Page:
Published on in Health Tip of the Week
Winter is right around the corner, and with it comes the onslaught of respiratory infections. When your little one is achy, feverish and coughing up a storm, you would do anything to help them feel better. Unfortunately, the first treatment many people think of – an antibiotic – isn't always the answer.
Antibiotics kill bacteria, not viruses, which cause most respiratory infections. Antibiotic overuse leads to antibiotic resistance, which means the antibiotic can no longer kill bacteria. The result: antibiotic-resistant infections, or “superbugs,” which cause millions of illnesses and tens of thousands of deaths each year. If antibiotics are used only to treat bacterial infections, much less resistance will occur.
Preventing antibiotic resistance
The Centers for Disease Control and Prevention (CDC) estimates that up to half of all antibiotics prescribed in the United States are prescribed unnecessarily. Because children use antibiotics more frequently than adults, the American Academy of Pediatrics (AAP) and the CDC provide stringent guidelines to help pediatricians make the most informed decisions when prescribing antibiotics. The goal of these guidelines is to reduce unnecessary prescriptions and the spread of antibiotic resistance.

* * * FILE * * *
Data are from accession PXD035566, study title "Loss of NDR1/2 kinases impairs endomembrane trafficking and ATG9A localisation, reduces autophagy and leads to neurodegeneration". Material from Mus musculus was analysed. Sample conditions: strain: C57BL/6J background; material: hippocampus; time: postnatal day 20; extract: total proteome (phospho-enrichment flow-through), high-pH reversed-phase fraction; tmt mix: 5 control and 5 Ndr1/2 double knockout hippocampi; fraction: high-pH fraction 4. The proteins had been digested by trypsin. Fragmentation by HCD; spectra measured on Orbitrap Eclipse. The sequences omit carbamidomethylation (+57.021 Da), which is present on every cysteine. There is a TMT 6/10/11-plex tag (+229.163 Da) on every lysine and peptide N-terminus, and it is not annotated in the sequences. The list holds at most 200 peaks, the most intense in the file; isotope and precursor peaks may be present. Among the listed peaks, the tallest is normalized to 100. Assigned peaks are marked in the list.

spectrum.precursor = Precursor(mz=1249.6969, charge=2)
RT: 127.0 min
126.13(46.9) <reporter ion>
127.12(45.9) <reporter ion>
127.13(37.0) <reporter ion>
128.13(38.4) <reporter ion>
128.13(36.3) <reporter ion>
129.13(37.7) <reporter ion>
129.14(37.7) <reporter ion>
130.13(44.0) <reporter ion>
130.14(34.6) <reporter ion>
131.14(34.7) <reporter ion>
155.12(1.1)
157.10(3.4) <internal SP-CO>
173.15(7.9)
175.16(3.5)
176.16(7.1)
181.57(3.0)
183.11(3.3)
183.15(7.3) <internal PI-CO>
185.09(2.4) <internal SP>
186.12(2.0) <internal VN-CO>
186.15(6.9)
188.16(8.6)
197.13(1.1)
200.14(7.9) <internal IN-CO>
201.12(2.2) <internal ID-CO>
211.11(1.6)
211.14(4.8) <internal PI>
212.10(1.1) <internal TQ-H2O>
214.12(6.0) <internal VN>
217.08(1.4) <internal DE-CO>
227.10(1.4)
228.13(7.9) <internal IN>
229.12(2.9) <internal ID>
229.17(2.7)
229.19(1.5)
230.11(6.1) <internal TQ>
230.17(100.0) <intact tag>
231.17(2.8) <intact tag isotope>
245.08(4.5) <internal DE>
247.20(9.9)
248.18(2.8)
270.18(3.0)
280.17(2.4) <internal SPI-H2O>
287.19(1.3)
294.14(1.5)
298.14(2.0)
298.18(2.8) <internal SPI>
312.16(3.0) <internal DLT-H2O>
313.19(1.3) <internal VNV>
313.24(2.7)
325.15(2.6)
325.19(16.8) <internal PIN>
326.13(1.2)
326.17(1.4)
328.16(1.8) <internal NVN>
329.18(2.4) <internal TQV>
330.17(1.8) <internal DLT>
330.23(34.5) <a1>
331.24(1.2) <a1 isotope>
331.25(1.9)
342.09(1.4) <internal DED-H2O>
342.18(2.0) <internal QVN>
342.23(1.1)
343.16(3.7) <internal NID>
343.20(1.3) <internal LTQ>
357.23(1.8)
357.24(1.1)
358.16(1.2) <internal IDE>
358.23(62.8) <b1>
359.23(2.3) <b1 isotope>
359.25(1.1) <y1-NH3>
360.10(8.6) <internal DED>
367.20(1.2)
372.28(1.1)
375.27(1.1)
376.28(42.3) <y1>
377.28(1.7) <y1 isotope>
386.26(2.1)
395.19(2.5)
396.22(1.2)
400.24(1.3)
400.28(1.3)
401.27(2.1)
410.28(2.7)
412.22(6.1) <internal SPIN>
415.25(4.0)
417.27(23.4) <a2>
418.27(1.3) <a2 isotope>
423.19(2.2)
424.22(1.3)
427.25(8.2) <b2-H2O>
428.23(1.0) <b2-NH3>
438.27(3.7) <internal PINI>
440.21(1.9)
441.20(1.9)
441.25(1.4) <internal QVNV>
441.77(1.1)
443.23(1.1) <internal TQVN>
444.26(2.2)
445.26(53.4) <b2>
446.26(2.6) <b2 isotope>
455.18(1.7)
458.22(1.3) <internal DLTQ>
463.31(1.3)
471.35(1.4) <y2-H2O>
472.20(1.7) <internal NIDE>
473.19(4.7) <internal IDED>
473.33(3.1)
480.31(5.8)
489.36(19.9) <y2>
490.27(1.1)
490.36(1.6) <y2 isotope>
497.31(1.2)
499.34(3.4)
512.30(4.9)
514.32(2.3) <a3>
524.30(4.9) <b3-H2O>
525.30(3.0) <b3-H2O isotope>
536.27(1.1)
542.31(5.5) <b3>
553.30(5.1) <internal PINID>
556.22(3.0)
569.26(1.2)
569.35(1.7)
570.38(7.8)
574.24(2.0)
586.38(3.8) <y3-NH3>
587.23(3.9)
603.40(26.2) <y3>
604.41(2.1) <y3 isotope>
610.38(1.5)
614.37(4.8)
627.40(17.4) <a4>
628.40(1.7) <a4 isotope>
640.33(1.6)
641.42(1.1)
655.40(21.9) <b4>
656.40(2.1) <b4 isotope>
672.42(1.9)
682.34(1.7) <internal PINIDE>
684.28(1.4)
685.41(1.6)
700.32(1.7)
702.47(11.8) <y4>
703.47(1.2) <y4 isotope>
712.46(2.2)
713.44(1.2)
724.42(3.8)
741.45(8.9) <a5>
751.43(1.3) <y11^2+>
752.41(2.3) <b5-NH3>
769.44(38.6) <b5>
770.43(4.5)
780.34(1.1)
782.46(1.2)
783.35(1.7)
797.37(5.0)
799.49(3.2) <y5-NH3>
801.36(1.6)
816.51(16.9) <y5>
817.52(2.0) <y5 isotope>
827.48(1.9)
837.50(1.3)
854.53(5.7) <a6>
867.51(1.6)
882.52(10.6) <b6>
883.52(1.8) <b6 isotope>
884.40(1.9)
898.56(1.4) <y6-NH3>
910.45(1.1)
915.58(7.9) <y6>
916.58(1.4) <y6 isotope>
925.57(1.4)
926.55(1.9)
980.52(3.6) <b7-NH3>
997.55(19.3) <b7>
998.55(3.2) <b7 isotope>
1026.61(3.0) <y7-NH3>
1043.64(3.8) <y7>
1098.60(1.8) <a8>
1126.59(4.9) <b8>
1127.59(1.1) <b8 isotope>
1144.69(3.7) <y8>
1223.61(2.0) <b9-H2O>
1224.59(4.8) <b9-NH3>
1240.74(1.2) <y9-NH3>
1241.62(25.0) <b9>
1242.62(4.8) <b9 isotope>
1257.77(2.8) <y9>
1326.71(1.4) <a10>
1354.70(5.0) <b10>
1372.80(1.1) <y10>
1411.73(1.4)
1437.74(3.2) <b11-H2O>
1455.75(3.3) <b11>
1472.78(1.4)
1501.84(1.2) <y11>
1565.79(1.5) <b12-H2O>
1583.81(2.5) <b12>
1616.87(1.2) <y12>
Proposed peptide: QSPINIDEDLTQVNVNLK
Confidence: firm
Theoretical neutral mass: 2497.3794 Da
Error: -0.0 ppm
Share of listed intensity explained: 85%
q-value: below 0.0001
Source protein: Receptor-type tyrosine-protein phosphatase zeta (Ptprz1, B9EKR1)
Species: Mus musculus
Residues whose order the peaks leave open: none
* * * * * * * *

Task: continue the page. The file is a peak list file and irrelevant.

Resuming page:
Here are a few ways you can help prevent the misuse of antibiotics:
- Use antibiotics only to treat bacterial infections, such as urinary tract infections, skin infections, sinus infections lasting longer than two weeks, some ear infections and strep throat.
- Do not use antibiotics to treat infections caused by viruses, like colds, flu, most sore throats, or stomach bugs. Instead, treat your child’s symptoms and make your child as comfortable as possible.
- Do not give your child's medicine to someone else, even if you are certain that the other person has the same illness as your child.
- Do not take antibiotics prescribed to someone else.
- Talk to your pharmacist to find out how to safely dispose of any leftover medication.
- Talk to your pediatrician if you have any questions about your child’s antibiotic use.
Contributed by: Talene A. Metjian, PharmD, Molly Hayes, PharmD, BCPS
Categories: Weekly Health Tips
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